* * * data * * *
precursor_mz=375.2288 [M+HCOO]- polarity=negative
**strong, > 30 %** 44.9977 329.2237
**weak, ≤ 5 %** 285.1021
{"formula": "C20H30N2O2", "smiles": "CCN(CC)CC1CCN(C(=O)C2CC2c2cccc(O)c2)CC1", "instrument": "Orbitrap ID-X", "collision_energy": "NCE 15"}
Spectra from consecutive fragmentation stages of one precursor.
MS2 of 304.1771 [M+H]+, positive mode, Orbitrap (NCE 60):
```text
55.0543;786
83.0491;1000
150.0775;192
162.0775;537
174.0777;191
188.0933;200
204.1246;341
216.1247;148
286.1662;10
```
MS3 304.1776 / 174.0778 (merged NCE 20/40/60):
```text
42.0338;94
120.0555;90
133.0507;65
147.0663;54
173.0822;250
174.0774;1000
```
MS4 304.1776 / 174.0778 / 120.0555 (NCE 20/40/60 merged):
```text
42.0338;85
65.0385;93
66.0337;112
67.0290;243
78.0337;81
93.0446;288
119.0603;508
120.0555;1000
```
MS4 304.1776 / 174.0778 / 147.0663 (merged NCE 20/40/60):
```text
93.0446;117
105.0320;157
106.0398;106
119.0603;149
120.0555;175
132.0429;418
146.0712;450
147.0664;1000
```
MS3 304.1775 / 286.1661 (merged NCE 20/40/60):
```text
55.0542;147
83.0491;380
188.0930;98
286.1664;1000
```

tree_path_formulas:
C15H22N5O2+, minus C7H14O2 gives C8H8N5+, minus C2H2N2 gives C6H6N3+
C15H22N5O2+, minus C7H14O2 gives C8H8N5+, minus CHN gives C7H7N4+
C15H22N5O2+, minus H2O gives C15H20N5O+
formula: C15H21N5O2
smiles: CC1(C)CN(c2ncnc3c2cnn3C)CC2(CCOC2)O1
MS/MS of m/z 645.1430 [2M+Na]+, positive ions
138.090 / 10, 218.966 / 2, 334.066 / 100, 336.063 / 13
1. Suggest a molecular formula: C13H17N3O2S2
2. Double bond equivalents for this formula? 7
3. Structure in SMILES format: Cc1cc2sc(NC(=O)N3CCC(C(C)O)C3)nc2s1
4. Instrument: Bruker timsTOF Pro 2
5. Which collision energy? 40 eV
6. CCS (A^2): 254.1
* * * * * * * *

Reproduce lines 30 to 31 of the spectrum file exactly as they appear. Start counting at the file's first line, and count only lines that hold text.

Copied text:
65.0385;93
66.0337;112